Tuesday, November 2, 2010

Reflections on Election Day

3 Put no trust in princes, in mere mortals powerless to save.

4 When they breathe their last, they return to the earth; that day all their planning comes to nothing. (Psalm 143)

At the time I write this, I do not know which party will come out ahead (though the news stories seem to be pessimistic about the Democrats at this moment which I write).  During this election season we have seen party positions endorsed as being for our salvation and others as being the worst thing ever.

I believe one thing we need to remember that if we replace one party with another on moral grounds, or work is not done on November 3rd.  It begins on November 3rd.  If the party which champions everything Christians must oppose is in power, we cannot remain silent of course.  However, if the opposition is elected we cannot remain complacent.  Just because the "bums" may be thrown out, does not mean our work is over, because just because one party may favor things like abortion rights and so-called "gay marriage" does not mean our job is done in opposing that party.

As Catholics, called to evangelize the world, we are called to stand up for what is right, called to denounce evil and called to remind the world that it is in sin and in need of a savior.

There are those Catholics who seek to distort the Church teaching, seeking to say abortion is merely "a issue" and if the Candidate is good "on the whole" it is ok to vote for a pro-abortion candidate over a pro-life candidate.

This is in fact contrary to what the Church teaches.

Evangelium Vitae tells us:

73. Abortion and euthanasia are thus crimes which no human law can claim to legitimize. There is no obligation in conscience to obey such laws; instead there is a grave and clear obligation to oppose them by conscientious objection. From the very beginnings of the Church, the apostolic preaching reminded Christians of their duty to obey legitimately constituted public authorities (cf. Rom 13:1-7; 1 Pet 2:13-14), but at the same time it firmly warned that "we must obey God rather than men" (Acts 5:29). In the Old Testament, precisely in regard to threats against life, we find a significant example of resistance to the unjust command of those in authority. After Pharaoh ordered the killing of all newborn males, the Hebrew midwives refused. "They did not do as the king of Egypt commanded them, but let the male children live" (Ex 1:17). But the ultimate reason for their action should be noted: "the midwives feared God" (ibid.). It is precisely from obedience to God-to whom alone is due that fear which is acknowledgment of his absolute sovereignty-that the strength and the courage to resist unjust human laws are born. It is the strength and the courage of those prepared even to be imprisoned or put to the sword, in the certainty that this is what makes for "the endurance and faith of the saints" (Rev 13:10).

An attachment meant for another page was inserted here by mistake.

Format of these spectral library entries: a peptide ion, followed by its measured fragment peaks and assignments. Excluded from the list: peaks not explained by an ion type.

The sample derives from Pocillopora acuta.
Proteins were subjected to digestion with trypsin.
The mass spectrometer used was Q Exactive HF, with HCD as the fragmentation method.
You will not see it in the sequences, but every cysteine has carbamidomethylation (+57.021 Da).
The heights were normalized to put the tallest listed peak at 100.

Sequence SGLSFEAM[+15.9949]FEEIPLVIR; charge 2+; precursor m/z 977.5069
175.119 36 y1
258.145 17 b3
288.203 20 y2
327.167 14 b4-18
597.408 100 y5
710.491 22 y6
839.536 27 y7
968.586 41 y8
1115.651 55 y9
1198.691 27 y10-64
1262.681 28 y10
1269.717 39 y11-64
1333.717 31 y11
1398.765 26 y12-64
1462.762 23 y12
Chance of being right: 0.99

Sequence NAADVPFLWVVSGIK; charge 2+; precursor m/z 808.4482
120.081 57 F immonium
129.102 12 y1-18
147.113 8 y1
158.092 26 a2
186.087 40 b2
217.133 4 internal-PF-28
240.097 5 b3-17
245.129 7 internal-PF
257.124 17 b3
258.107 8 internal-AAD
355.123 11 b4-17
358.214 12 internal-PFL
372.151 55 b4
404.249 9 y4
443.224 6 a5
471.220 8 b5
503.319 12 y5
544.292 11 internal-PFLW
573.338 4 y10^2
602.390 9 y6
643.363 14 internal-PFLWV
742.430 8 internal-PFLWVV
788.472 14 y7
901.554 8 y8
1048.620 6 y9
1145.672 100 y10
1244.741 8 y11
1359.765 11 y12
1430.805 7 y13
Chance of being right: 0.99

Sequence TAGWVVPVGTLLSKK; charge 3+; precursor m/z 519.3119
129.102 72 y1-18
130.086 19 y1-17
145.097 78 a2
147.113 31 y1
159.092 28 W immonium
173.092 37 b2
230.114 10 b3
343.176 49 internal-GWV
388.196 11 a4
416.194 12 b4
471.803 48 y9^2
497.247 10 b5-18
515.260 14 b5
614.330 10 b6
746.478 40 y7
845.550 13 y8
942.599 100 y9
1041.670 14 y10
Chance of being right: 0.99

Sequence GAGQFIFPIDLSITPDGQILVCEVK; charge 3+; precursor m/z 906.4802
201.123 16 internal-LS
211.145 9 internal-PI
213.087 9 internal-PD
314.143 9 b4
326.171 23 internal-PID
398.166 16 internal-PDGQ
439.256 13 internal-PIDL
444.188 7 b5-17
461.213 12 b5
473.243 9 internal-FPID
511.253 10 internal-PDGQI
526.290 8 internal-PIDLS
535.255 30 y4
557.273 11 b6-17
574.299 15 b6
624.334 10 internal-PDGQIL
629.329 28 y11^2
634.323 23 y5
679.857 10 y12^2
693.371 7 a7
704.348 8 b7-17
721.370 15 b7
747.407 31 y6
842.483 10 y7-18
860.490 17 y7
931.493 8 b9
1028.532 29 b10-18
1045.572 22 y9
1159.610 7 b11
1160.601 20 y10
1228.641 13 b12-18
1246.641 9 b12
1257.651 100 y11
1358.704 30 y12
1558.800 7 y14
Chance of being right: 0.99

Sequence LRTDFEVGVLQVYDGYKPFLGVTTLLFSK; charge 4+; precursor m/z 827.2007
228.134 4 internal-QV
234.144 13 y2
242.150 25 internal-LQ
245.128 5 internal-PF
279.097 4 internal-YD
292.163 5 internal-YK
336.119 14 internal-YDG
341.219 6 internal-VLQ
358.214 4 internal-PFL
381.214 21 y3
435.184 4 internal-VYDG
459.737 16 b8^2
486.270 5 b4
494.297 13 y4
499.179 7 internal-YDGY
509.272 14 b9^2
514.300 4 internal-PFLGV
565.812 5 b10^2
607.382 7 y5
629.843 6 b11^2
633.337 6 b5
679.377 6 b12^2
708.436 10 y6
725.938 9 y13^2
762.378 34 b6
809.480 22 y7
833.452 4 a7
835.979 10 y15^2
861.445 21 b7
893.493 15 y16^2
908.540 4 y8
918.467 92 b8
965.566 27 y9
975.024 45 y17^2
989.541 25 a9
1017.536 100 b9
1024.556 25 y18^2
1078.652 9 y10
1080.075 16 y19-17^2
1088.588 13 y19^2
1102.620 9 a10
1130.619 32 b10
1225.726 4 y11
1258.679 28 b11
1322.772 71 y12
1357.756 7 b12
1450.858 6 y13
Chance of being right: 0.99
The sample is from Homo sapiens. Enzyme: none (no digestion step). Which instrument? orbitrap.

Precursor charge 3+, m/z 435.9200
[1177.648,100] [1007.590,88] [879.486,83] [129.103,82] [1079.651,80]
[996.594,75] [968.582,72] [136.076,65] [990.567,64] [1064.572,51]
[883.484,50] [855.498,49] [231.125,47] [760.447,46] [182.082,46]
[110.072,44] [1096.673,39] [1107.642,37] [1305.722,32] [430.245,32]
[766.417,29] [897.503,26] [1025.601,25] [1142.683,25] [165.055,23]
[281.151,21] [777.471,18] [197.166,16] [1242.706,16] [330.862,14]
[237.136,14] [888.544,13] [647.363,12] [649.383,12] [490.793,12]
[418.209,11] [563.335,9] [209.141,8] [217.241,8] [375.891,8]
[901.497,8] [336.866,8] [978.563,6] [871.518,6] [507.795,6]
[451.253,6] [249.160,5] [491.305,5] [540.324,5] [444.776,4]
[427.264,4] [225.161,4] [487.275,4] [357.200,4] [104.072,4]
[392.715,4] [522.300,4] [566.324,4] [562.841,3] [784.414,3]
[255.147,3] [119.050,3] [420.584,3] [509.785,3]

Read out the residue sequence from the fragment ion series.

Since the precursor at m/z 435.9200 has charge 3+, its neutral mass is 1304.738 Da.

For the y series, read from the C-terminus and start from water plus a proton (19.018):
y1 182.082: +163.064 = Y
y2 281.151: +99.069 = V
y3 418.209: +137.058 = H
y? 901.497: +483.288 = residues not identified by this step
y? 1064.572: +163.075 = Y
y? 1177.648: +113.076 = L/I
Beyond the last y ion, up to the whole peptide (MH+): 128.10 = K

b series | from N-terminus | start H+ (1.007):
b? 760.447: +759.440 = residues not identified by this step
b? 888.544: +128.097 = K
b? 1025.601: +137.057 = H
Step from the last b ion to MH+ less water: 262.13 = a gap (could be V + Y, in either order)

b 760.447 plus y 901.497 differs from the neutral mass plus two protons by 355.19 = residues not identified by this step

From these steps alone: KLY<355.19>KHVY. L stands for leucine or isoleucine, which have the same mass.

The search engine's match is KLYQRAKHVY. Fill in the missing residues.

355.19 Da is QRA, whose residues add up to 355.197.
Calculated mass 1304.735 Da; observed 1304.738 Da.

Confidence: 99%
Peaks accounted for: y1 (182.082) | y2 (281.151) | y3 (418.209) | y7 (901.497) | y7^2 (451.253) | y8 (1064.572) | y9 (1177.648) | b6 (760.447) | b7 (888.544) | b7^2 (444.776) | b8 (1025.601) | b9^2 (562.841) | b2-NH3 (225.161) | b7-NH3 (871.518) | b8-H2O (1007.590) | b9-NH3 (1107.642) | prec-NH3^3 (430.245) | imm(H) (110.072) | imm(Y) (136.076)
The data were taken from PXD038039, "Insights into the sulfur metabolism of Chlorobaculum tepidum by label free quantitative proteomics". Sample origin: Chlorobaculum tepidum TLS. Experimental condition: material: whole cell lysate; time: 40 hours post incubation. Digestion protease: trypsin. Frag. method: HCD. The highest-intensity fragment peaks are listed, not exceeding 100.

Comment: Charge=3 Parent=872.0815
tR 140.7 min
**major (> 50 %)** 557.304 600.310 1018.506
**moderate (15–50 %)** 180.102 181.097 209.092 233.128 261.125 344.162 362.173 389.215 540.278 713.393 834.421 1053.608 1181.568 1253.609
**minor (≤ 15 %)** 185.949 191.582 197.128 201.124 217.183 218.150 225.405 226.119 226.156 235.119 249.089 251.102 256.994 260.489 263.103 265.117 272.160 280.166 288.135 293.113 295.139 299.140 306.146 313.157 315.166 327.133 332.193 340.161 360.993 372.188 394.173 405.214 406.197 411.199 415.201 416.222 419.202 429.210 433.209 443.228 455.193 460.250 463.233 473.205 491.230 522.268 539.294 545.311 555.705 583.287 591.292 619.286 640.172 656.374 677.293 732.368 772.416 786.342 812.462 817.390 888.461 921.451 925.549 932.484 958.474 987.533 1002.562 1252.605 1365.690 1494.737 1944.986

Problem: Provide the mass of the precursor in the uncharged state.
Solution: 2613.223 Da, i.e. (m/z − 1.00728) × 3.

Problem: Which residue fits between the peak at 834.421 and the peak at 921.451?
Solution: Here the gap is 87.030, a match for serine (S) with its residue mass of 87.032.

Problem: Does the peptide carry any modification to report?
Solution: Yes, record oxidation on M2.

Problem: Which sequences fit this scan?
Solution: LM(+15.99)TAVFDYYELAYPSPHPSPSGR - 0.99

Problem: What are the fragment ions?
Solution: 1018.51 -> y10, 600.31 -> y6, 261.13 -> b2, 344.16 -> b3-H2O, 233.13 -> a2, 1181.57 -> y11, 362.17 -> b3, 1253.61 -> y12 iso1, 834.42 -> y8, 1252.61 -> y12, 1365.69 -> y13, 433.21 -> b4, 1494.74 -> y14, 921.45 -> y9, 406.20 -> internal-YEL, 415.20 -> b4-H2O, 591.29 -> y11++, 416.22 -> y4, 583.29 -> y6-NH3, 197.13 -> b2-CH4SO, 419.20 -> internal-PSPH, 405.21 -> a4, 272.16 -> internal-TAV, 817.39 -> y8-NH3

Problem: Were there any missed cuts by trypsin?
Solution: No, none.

In the case of an intrinsically unjust law, such as a law permitting abortion or euthanasia, it is therefore never licit to obey it, or to "take part in a propaganda campaign in favour of such a law, or vote for it".

It goes on to say:

A particular problem of conscience can arise in cases where a legislative vote would be decisive for the passage of a more restrictive law, aimed at limiting the number of authorized abortions, in place of a more permissive law already passed or ready to be voted on. Such cases are not infrequent. It is a fact that while in some parts of the world there continue to be campaigns to introduce laws favouring abortion, often supported by powerful international organizations, in other nations-particularly those which have already experienced the bitter fruits of such permissive legislation-there are growing signs of a rethinking in this matter. In a case like the one just mentioned, when it is not possible to overturn or completely abrogate a pro-abortion law, an elected official, whose absolute personal opposition to procured abortion was well known, could licitly support proposals aimed at limiting the harm done by such a law and at lessening its negative consequences at the level of general opinion and public morality. This does not in fact represent an illicit cooperation with an unjust law, but rather a legitimate and proper attempt to limit its evil aspects.

So we must keep in mind that we may never do anything which promotes abortion, or support those who promote it, but must in all cases oppose abortion and seek to restrict it.  (See HERE for insights from Cardinal-Elect Burke).

Those who say abortion is merely a matter of opinion to the Catholic voter and can vote for a pro-abortion voter over a pro-life voter speak falsely about what the Church believes.

20 Woe to those who call evil good, and good evil, who change darkness into light, and light into darkness, who change bitter into sweet, and sweet into bitter!

21 Woe to those who are wise in their own sight, and prudent in their own esteem!

22 Woe to the champions at drinking wine, the valiant at mixing strong drink!

23 To those who acquit the guilty for bribes, and deprive the just man of his rights!

24 Therefore, as the tongue of fire licks up stubble, as dry grass shrivels in the flame, Even so their root shall become rotten and their blossom scatter like dust; For they have spurned the law of the LORD of hosts, and scorned the word of the Holy One of Israel.(Is 5:20-24).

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